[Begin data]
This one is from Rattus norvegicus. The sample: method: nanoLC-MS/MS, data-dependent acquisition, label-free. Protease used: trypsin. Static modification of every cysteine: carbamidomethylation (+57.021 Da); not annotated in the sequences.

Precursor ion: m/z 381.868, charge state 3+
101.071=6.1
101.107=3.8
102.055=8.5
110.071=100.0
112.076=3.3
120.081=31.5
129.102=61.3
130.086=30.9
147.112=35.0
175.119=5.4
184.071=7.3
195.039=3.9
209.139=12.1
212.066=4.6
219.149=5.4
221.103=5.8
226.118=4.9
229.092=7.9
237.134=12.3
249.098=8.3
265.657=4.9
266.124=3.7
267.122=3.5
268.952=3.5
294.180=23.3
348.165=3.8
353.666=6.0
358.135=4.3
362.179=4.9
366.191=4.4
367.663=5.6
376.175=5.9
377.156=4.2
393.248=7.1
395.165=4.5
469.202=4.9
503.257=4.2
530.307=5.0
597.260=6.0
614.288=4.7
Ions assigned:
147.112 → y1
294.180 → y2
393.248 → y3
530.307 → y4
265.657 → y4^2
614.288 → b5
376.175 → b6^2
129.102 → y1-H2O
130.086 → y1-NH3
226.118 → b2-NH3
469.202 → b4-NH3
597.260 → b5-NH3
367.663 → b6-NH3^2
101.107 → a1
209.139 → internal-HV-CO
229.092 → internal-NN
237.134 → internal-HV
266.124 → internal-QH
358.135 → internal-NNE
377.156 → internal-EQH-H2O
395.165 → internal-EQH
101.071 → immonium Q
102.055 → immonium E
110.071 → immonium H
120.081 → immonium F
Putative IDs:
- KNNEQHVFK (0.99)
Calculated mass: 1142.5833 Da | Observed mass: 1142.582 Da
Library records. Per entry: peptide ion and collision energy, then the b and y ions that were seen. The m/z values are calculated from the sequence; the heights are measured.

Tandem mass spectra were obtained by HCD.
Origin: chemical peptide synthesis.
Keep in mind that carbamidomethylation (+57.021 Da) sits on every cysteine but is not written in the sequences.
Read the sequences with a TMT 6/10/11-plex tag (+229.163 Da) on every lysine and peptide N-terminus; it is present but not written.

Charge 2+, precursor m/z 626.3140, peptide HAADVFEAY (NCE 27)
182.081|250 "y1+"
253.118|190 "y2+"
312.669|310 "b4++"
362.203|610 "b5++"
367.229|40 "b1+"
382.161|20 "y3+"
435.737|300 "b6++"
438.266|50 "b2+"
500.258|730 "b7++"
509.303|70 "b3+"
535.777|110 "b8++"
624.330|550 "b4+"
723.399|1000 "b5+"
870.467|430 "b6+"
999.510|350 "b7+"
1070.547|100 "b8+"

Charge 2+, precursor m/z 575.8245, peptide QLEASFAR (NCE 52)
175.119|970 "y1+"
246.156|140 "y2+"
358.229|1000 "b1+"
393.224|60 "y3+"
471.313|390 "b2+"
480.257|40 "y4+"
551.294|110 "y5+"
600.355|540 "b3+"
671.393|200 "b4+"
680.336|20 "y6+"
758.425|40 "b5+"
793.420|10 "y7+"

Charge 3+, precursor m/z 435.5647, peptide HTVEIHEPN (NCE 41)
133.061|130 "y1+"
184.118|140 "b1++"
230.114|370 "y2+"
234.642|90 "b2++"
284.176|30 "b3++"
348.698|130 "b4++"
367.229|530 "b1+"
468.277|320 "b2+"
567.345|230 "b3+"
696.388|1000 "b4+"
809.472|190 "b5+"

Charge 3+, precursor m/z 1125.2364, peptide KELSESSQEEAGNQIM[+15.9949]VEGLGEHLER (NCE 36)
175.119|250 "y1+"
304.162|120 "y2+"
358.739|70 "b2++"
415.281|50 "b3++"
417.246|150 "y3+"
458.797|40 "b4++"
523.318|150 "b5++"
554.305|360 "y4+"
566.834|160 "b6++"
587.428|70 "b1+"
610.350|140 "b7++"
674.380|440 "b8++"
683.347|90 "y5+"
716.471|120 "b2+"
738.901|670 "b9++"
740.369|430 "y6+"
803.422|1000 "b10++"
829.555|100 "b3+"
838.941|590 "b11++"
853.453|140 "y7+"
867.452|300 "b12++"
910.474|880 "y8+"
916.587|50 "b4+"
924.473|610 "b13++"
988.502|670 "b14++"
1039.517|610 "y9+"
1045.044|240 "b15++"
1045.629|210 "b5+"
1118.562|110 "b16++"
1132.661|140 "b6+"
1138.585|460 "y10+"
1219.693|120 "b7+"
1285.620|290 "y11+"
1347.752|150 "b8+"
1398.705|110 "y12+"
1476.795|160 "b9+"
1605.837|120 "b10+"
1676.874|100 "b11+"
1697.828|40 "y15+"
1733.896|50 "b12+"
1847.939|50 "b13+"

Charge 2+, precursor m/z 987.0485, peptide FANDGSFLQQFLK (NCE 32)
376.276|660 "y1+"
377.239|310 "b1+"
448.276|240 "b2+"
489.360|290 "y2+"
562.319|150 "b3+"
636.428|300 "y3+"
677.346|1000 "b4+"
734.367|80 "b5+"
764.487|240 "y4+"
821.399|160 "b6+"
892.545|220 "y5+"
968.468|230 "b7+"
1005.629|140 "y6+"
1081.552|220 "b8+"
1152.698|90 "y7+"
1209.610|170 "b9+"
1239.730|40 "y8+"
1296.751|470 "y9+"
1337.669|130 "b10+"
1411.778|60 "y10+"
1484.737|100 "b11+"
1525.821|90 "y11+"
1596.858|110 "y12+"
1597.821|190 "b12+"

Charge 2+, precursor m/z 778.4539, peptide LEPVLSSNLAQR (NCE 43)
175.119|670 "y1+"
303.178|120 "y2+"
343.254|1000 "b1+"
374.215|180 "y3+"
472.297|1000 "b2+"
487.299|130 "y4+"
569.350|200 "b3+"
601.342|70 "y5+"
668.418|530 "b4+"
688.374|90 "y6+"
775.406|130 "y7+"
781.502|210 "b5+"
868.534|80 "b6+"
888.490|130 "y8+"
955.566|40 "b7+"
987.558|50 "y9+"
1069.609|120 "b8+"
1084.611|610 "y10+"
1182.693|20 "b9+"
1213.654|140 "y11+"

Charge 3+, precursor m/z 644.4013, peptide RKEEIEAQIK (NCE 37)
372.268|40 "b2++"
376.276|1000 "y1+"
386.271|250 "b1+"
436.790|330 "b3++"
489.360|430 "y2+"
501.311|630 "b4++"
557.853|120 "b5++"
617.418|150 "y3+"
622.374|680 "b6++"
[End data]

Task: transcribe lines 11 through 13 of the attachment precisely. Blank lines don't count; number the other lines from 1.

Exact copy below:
147.112=35.0
175.119=5.4
184.071=7.3